Everything is now in place for the men at the center of last year’s discrimination suit to proceed with an adoption.
Last June saw a major victory for the Czech gay and lesbian community when a discriminatory provision in the Registered Partnership Act was annulled in the country’s Constitutional Court of the Czech Republic.
The act previously stated that while gay couples cannot officially marry in the Czech Republic, they can legally obtain a registered partnership that grants many of the rights of a traditional marriage including inheritance, alimony, and spousal privilege.
But not all rights were covered: Laws governing registered partnerships also contained a provision that forbade same-sex couples from adopting children.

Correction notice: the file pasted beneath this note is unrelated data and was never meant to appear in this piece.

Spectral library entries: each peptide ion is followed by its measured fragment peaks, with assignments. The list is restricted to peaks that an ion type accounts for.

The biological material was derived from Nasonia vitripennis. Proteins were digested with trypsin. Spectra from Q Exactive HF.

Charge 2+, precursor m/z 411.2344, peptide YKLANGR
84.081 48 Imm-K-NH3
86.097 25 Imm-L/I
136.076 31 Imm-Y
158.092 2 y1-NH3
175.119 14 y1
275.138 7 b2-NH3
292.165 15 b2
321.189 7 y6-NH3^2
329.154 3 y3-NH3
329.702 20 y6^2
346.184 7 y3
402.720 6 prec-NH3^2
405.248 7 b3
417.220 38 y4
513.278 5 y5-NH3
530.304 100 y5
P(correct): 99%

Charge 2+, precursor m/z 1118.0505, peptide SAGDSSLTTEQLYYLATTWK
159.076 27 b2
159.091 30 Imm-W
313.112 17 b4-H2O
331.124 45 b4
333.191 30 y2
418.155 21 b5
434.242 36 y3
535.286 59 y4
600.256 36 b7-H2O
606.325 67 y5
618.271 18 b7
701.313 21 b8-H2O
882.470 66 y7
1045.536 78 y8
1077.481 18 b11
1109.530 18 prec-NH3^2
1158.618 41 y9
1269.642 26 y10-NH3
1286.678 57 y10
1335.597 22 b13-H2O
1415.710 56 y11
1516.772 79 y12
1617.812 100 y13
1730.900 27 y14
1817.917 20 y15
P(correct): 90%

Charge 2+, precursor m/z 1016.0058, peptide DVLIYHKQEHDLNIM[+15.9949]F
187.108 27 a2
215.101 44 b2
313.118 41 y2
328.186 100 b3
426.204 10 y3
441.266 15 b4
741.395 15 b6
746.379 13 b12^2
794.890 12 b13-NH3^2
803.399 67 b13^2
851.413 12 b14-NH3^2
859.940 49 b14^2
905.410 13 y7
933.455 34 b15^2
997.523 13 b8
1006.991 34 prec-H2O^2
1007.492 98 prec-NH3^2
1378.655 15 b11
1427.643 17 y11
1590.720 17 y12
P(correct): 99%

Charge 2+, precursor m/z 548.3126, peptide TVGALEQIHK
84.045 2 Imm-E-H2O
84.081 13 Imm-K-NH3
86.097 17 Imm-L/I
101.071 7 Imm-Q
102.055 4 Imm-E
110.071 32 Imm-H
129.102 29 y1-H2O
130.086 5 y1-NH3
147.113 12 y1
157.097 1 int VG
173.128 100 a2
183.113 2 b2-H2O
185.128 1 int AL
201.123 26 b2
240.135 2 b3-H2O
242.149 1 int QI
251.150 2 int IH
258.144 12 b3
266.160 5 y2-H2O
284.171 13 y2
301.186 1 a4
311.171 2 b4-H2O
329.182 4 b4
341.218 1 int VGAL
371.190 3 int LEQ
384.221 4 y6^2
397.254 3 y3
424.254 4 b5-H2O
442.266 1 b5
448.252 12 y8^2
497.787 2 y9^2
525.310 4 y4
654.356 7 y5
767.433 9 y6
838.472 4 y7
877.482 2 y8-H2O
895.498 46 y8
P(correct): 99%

The defendant in that case, Petr Laně, was initially prohibited from being entered into the register of suitable applicants for adoption due to his status in a registered partnership.
Under the current ruling, one member of the registered partnership is given the same rights as a single individual in being allowed to apply for adoption.
Now Laně and his partner John Rous are poised to become the first gay couple to adopt a child in the Czech Republic, says a report in today’s iDnes.cz.
According to the publication, both men have successfully completed all the training, psychological screening, and other requirements necessary to become adoptive parents in the Czech Republic.
“We both had to go through it all, despite [the fact that I am the one who will be recognized as the parent] because only married couples can currently adopt a child,” Laně told the publication.
The couple, who has had their nursery ready for half a year already, does not yet know the gender, age, or nationality of their child, but say that the most important thing is that they give the child a better life.